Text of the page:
House Democratic leaders have recommended Rep. John Garamendi, D-Walnut Grove, be appointed to the House Transportation and Infrastructure Committee.
The House Democratic Steering Committee has also voted to place Garamendi on the Science and Technology Committee.
The full House Democratic caucus is expected to ratify the appointments when it reconvenes.
Garamendi, like his predecessor, Ellen Tauscher, will be the only Northern California representative on the transportation panel.
Congress is scheduled to reauthorize its national transportation spending blueprint in the next year. The legislation typically contains formulas that spell out the return of gas tax dollars to states. Committee members have considerable influence over its contents as well as earmarks for specific projects.
Garamendi was elected to District 10 on Nov. 3. The district includes Walnut Creek, Lamorinda, Livermore and smaller segments of Solano and Sacramento counties.
Read on for Garamendi’s press release on the subject.
Congressman John Garamendi, (D-Walnut Creek, California), today is proud to announce that the House Democratic Steering Committee has approved recommendations to appoint Garamendi to the House Transportation and Infrastructure Committee and House Science and Technology Committee. The full Democratic Caucus is expected to approve these recommendations at its next meeting. Speaker Nancy Pelosi’s announcement on the committee assignments is here.
“I am absolutely delighted to have this opportunity to create quality transportation and technology jobs for residents of the 10th Congressional District and Northern California,” Congressman Garamendi said. “I want to thank my colleagues for assigning me to the House Transportation and Infrastructure and House Science and Technology committees.”
“As Northern California’s only representative on the Transportation and Infrastructure Committee, I look forward to addressing the critically important transportation needs of the 10th Congressional District and surrounding communities,” added Congressman Garamendi. “We need to reinvest in our crumbling highway infrastructure, and with federal and local assistance, the 10th Congressional District and our neighbors are prepared to create the most integrated and efficient public transportation network in the country.”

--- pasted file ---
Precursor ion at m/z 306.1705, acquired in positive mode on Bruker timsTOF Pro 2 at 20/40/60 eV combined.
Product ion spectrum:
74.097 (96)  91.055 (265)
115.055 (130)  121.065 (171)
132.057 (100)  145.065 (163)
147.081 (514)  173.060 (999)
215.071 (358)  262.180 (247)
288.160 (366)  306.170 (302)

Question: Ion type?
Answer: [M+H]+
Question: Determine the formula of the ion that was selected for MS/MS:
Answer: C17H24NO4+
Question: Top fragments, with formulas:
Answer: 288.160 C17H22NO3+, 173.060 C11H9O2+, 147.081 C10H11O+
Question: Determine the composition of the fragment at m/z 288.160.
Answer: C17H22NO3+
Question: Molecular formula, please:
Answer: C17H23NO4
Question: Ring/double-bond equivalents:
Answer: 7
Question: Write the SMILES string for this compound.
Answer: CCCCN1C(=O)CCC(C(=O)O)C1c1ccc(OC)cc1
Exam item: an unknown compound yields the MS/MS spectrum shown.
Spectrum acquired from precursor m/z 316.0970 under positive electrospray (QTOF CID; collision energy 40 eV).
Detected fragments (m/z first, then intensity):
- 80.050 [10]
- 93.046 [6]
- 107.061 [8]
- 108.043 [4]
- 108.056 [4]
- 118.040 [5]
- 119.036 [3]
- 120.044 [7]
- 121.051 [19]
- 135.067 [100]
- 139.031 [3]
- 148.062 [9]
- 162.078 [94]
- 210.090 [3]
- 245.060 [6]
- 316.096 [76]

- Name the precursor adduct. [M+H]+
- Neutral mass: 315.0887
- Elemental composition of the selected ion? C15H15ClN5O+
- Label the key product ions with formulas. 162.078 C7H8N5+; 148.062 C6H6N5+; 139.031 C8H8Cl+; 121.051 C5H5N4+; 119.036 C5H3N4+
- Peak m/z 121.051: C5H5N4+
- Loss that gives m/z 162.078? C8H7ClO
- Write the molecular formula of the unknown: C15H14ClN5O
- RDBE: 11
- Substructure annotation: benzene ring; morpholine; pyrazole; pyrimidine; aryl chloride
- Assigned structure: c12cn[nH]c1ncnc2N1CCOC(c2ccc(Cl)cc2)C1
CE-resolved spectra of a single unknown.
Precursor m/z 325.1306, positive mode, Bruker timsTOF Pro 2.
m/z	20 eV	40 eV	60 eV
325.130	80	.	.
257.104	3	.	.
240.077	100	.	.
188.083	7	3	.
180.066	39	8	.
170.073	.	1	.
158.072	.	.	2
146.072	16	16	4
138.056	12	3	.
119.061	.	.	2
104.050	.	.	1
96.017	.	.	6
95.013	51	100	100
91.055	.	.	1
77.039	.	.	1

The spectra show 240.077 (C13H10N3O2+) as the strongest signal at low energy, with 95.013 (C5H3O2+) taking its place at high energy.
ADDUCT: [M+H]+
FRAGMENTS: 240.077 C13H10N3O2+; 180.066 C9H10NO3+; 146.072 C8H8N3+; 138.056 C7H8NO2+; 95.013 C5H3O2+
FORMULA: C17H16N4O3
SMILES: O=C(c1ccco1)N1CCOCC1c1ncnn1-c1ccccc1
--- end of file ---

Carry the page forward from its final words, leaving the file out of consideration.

Four of the nation’s 20 metropolitan areas with the worst major urban roadways are in Northern California, including Concord, portions of which are in Congressman Garamendi’s district, and San Francisco-Oakland, San Jose, and Sacramento, to which tens of thousands of Garamendi’s constituents commute daily. The 10th Congressional District is home to a number of public transportation systems, including Bay Area Rapid Transit (BART), Amtrak’s Capitol Corridor, and numerous regional bus systems. Four international airports are within 40 miles from the 10th Congressional District.
“I also look forward to sitting on the House Science and Technology Committee, where I will be able to steer federal assistance and policy to the critical research potential of Lawrence Livermore National Laboratory, Sandia National Laboratories, Lawrence Berkeley National Laboratory and the University of California, the Joint Genome Institute, and other regional labs and universities. We must create jobs, and we need to combat climate change, and much of the research happening in the 10th Congressional District is laying the groundwork for industries that will achieve both goals,” said Garamendi.
Garamendi is one of California’s foremost transportation experts. As a state legislator, then-Senator Garamendi authored a proposition that brought $18 billion for mass transportation and highways in California. Senator Garamendi, along with then-Assemblymember Jim Costa, also authored the first legislation to study the construction of high speed rail in California, legislation that eventually materialized into the successful passage of last year’s high speed rail bond.
Garamendi also chaired the Joint Committee on Science and Technology. One of our country’s first policymakers to sound the alarm on climate change, Garamendi created one of the first alternative energy tax credits in U.S. history, directly leading to the construction of wind turbines in the 10th Congressional District and creating green jobs. He also brought hundreds of millions of dollars to university and lab research. As chair of the California Commission for Economic Development, Garamendi worked with business, labor, and educational leaders to develop strategies to expand science-based industries in California and create green jobs throughout the state.